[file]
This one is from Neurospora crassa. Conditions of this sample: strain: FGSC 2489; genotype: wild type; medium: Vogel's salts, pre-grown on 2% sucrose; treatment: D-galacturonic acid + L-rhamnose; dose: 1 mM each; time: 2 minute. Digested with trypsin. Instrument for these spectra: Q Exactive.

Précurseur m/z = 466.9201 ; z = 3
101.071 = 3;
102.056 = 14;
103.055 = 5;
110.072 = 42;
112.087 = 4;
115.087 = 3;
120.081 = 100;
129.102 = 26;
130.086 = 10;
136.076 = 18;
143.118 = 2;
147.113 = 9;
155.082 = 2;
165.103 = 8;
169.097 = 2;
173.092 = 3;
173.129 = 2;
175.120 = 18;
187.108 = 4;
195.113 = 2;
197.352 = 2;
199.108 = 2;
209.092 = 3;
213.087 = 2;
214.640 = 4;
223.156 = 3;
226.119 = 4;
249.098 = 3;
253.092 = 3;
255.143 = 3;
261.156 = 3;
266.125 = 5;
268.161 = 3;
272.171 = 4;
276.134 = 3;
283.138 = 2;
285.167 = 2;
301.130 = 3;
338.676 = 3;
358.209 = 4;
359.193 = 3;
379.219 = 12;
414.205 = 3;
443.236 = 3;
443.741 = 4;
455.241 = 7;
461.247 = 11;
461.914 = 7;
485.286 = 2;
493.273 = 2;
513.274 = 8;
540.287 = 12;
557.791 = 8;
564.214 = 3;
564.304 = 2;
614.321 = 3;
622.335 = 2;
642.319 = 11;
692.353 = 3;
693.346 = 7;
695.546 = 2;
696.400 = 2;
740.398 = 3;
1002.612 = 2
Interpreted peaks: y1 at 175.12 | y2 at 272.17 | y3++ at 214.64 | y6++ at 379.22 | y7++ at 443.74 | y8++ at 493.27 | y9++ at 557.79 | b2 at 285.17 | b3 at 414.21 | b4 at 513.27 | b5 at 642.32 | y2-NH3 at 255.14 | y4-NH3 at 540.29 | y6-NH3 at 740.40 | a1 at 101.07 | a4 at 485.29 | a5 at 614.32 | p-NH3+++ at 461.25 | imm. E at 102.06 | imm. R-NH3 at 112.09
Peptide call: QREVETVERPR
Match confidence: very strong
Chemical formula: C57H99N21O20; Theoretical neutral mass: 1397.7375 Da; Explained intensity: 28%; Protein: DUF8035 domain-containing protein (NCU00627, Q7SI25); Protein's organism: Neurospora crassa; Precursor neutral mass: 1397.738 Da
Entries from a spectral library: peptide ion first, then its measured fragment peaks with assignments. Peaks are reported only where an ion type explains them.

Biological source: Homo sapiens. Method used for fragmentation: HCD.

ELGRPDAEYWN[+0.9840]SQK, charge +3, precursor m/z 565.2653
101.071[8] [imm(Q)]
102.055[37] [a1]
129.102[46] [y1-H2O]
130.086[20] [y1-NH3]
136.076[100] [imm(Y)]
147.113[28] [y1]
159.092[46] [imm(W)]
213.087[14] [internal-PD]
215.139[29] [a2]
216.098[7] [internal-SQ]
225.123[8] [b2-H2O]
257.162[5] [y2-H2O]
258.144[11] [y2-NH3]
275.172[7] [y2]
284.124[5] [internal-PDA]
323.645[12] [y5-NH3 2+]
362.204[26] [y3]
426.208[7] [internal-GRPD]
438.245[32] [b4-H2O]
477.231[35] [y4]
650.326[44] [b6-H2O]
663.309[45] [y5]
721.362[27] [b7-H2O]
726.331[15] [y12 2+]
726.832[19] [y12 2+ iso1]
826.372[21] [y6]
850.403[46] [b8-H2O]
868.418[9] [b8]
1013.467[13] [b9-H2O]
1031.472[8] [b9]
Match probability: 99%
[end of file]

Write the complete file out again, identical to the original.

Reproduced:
This one is from Neurospora crassa. Conditions of this sample: strain: FGSC 2489; genotype: wild type; medium: Vogel's salts, pre-grown on 2% sucrose; treatment: D-galacturonic acid + L-rhamnose; dose: 1 mM each; time: 2 minute. Digested with trypsin. Instrument for these spectra: Q Exactive.

Précurseur m/z = 466.9201 ; z = 3
101.071 = 3;
102.056 = 14;
103.055 = 5;
110.072 = 42;
112.087 = 4;
115.087 = 3;
120.081 = 100;
129.102 = 26;
130.086 = 10;
136.076 = 18;
143.118 = 2;
147.113 = 9;
155.082 = 2;
165.103 = 8;
169.097 = 2;
173.092 = 3;
173.129 = 2;
175.120 = 18;
187.108 = 4;
195.113 = 2;
197.352 = 2;
199.108 = 2;
209.092 = 3;
213.087 = 2;
214.640 = 4;
223.156 = 3;
226.119 = 4;
249.098 = 3;
253.092 = 3;
255.143 = 3;
261.156 = 3;
266.125 = 5;
268.161 = 3;
272.171 = 4;
276.134 = 3;
283.138 = 2;
285.167 = 2;
301.130 = 3;
338.676 = 3;
358.209 = 4;
359.193 = 3;
379.219 = 12;
414.205 = 3;
443.236 = 3;
443.741 = 4;
455.241 = 7;
461.247 = 11;
461.914 = 7;
485.286 = 2;
493.273 = 2;
513.274 = 8;
540.287 = 12;
557.791 = 8;
564.214 = 3;
564.304 = 2;
614.321 = 3;
622.335 = 2;
642.319 = 11;
692.353 = 3;
693.346 = 7;
695.546 = 2;
696.400 = 2;
740.398 = 3;
1002.612 = 2
Interpreted peaks: y1 at 175.12 | y2 at 272.17 | y3++ at 214.64 | y6++ at 379.22 | y7++ at 443.74 | y8++ at 493.27 | y9++ at 557.79 | b2 at 285.17 | b3 at 414.21 | b4 at 513.27 | b5 at 642.32 | y2-NH3 at 255.14 | y4-NH3 at 540.29 | y6-NH3 at 740.40 | a1 at 101.07 | a4 at 485.29 | a5 at 614.32 | p-NH3+++ at 461.25 | imm. E at 102.06 | imm. R-NH3 at 112.09
Peptide call: QREVETVERPR
Match confidence: very strong
Chemical formula: C57H99N21O20; Theoretical neutral mass: 1397.7375 Da; Explained intensity: 28%; Protein: DUF8035 domain-containing protein (NCU00627, Q7SI25); Protein's organism: Neurospora crassa; Precursor neutral mass: 1397.738 Da
Entries from a spectral library: peptide ion first, then its measured fragment peaks with assignments. Peaks are reported only where an ion type explains them.

Biological source: Homo sapiens. Method used for fragmentation: HCD.

ELGRPDAEYWN[+0.9840]SQK, charge +3, precursor m/z 565.2653
101.071[8] [imm(Q)]
102.055[37] [a1]
129.102[46] [y1-H2O]
130.086[20] [y1-NH3]
136.076[100] [imm(Y)]
147.113[28] [y1]
159.092[46] [imm(W)]
213.087[14] [internal-PD]
215.139[29] [a2]
216.098[7] [internal-SQ]
225.123[8] [b2-H2O]
257.162[5] [y2-H2O]
258.144[11] [y2-NH3]
275.172[7] [y2]
284.124[5] [internal-PDA]
323.645[12] [y5-NH3 2+]
362.204[26] [y3]
426.208[7] [internal-GRPD]
438.245[32] [b4-H2O]
477.231[35] [y4]
650.326[44] [b6-H2O]
663.309[45] [y5]
721.362[27] [b7-H2O]
726.331[15] [y12 2+]
726.832[19] [y12 2+ iso1]
826.372[21] [y6]
850.403[46] [b8-H2O]
868.418[9] [b8]
1013.467[13] [b9-H2O]
1031.472[8] [b9]
Match probability: 99%